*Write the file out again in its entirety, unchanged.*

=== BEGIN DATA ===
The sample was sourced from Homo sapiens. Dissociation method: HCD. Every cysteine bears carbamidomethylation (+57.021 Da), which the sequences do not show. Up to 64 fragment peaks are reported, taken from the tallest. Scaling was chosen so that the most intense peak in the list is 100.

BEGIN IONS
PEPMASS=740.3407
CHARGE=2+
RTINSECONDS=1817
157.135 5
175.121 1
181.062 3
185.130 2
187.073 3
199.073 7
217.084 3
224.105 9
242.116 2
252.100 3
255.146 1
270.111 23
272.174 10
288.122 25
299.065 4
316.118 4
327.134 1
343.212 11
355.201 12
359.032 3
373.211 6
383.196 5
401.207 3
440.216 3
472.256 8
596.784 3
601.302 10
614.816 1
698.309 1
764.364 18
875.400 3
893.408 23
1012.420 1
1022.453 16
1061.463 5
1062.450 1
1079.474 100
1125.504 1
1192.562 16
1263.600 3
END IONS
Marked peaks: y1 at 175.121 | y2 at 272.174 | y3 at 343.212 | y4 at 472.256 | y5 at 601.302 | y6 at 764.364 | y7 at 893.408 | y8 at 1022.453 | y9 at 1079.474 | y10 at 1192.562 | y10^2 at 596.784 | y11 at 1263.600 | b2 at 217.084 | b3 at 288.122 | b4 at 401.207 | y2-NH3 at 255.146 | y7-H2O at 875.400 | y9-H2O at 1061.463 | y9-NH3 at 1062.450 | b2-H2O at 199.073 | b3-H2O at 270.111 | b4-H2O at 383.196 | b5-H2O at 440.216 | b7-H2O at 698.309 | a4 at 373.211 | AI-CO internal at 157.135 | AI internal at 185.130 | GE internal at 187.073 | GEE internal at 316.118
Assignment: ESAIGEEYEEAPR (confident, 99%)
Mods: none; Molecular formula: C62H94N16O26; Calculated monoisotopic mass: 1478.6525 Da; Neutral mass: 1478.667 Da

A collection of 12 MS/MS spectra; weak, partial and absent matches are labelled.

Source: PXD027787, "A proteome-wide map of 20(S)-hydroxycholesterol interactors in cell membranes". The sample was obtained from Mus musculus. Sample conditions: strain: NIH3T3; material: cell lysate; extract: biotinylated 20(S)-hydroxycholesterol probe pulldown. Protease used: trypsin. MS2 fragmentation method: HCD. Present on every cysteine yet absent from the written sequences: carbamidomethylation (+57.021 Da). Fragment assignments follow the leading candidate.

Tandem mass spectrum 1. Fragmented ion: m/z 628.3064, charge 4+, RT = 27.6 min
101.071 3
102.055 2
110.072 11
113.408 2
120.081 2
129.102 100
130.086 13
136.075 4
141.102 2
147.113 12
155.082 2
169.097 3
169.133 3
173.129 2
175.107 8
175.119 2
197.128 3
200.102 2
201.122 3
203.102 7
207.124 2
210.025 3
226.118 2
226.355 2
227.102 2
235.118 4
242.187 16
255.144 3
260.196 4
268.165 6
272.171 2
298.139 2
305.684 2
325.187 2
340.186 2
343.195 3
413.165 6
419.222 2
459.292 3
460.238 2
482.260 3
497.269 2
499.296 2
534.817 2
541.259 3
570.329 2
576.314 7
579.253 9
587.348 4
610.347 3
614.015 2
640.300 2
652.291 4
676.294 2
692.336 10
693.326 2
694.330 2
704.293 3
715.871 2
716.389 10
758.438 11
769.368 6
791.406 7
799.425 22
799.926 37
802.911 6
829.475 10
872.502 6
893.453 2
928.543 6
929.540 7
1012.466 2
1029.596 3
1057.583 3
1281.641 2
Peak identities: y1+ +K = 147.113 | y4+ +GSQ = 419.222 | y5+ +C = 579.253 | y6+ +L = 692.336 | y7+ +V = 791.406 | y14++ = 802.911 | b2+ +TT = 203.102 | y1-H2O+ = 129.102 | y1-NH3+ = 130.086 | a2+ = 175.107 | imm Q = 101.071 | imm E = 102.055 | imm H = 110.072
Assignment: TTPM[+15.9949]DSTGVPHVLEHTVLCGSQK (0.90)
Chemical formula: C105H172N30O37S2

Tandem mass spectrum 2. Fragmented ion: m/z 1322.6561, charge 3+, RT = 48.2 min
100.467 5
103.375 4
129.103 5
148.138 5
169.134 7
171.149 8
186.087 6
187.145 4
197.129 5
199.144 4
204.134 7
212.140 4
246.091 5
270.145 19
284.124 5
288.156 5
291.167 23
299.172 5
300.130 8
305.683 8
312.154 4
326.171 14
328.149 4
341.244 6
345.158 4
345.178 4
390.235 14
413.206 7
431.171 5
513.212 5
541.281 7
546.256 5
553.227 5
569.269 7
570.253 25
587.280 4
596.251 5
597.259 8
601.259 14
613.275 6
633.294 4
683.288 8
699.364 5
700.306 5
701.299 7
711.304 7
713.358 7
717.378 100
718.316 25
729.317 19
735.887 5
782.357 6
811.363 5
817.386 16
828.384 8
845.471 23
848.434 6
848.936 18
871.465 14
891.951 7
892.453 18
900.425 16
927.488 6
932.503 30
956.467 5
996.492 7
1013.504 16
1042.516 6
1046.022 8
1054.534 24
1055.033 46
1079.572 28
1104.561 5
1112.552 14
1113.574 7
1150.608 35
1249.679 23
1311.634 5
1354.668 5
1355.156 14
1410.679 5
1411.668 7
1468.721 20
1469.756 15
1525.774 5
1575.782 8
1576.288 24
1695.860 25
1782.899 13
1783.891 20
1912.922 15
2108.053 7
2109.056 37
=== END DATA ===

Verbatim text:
The sample was sourced from Homo sapiens. Dissociation method: HCD. Every cysteine bears carbamidomethylation (+57.021 Da), which the sequences do not show. Up to 64 fragment peaks are reported, taken from the tallest. Scaling was chosen so that the most intense peak in the list is 100.

BEGIN IONS
PEPMASS=740.3407
CHARGE=2+
RTINSECONDS=1817
157.135 5
175.121 1
181.062 3
185.130 2
187.073 3
199.073 7
217.084 3
224.105 9
242.116 2
252.100 3
255.146 1
270.111 23
272.174 10
288.122 25
299.065 4
316.118 4
327.134 1
343.212 11
355.201 12
359.032 3
373.211 6
383.196 5
401.207 3
440.216 3
472.256 8
596.784 3
601.302 10
614.816 1
698.309 1
764.364 18
875.400 3
893.408 23
1012.420 1
1022.453 16
1061.463 5
1062.450 1
1079.474 100
1125.504 1
1192.562 16
1263.600 3
END IONS
Marked peaks: y1 at 175.121 | y2 at 272.174 | y3 at 343.212 | y4 at 472.256 | y5 at 601.302 | y6 at 764.364 | y7 at 893.408 | y8 at 1022.453 | y9 at 1079.474 | y10 at 1192.562 | y10^2 at 596.784 | y11 at 1263.600 | b2 at 217.084 | b3 at 288.122 | b4 at 401.207 | y2-NH3 at 255.146 | y7-H2O at 875.400 | y9-H2O at 1061.463 | y9-NH3 at 1062.450 | b2-H2O at 199.073 | b3-H2O at 270.111 | b4-H2O at 383.196 | b5-H2O at 440.216 | b7-H2O at 698.309 | a4 at 373.211 | AI-CO internal at 157.135 | AI internal at 185.130 | GE internal at 187.073 | GEE internal at 316.118
Assignment: ESAIGEEYEEAPR (confident, 99%)
Mods: none; Molecular formula: C62H94N16O26; Calculated monoisotopic mass: 1478.6525 Da; Neutral mass: 1478.667 Da

A collection of 12 MS/MS spectra; weak, partial and absent matches are labelled.

Source: PXD027787, "A proteome-wide map of 20(S)-hydroxycholesterol interactors in cell membranes". The sample was obtained from Mus musculus. Sample conditions: strain: NIH3T3; material: cell lysate; extract: biotinylated 20(S)-hydroxycholesterol probe pulldown. Protease used: trypsin. MS2 fragmentation method: HCD. Present on every cysteine yet absent from the written sequences: carbamidomethylation (+57.021 Da). Fragment assignments follow the leading candidate.

Tandem mass spectrum 1. Fragmented ion: m/z 628.3064, charge 4+, RT = 27.6 min
101.071 3
102.055 2
110.072 11
113.408 2
120.081 2
129.102 100
130.086 13
136.075 4
141.102 2
147.113 12
155.082 2
169.097 3
169.133 3
173.129 2
175.107 8
175.119 2
197.128 3
200.102 2
201.122 3
203.102 7
207.124 2
210.025 3
226.118 2
226.355 2
227.102 2
235.118 4
242.187 16
255.144 3
260.196 4
268.165 6
272.171 2
298.139 2
305.684 2
325.187 2
340.186 2
343.195 3
413.165 6
419.222 2
459.292 3
460.238 2
482.260 3
497.269 2
499.296 2
534.817 2
541.259 3
570.329 2
576.314 7
579.253 9
587.348 4
610.347 3
614.015 2
640.300 2
652.291 4
676.294 2
692.336 10
693.326 2
694.330 2
704.293 3
715.871 2
716.389 10
758.438 11
769.368 6
791.406 7
799.425 22
799.926 37
802.911 6
829.475 10
872.502 6
893.453 2
928.543 6
929.540 7
1012.466 2
1029.596 3
1057.583 3
1281.641 2
Peak identities: y1+ +K = 147.113 | y4+ +GSQ = 419.222 | y5+ +C = 579.253 | y6+ +L = 692.336 | y7+ +V = 791.406 | y14++ = 802.911 | b2+ +TT = 203.102 | y1-H2O+ = 129.102 | y1-NH3+ = 130.086 | a2+ = 175.107 | imm Q = 101.071 | imm E = 102.055 | imm H = 110.072
Assignment: TTPM[+15.9949]DSTGVPHVLEHTVLCGSQK (0.90)
Chemical formula: C105H172N30O37S2

Tandem mass spectrum 2. Fragmented ion: m/z 1322.6561, charge 3+, RT = 48.2 min
100.467 5
103.375 4
129.103 5
148.138 5
169.134 7
171.149 8
186.087 6
187.145 4
197.129 5
199.144 4
204.134 7
212.140 4
246.091 5
270.145 19
284.124 5
288.156 5
291.167 23
299.172 5
300.130 8
305.683 8
312.154 4
326.171 14
328.149 4
341.244 6
345.158 4
345.178 4
390.235 14
413.206 7
431.171 5
513.212 5
541.281 7
546.256 5
553.227 5
569.269 7
570.253 25
587.280 4
596.251 5
597.259 8
601.259 14
613.275 6
633.294 4
683.288 8
699.364 5
700.306 5
701.299 7
711.304 7
713.358 7
717.378 100
718.316 25
729.317 19
735.887 5
782.357 6
811.363 5
817.386 16
828.384 8
845.471 23
848.434 6
848.936 18
871.465 14
891.951 7
892.453 18
900.425 16
927.488 6
932.503 30
956.467 5
996.492 7
1013.504 16
1042.516 6
1046.022 8
1054.534 24
1055.033 46
1079.572 28
1104.561 5
1112.552 14
1113.574 7
1150.608 35
1249.679 23
1311.634 5
1354.668 5
1355.156 14
1410.679 5
1411.668 7
1468.721 20
1469.756 15
1525.774 5
1575.782 8
1576.288 24
1695.860 25
1782.899 13
1783.891 20
1912.922 15
2108.053 7
2109.056 37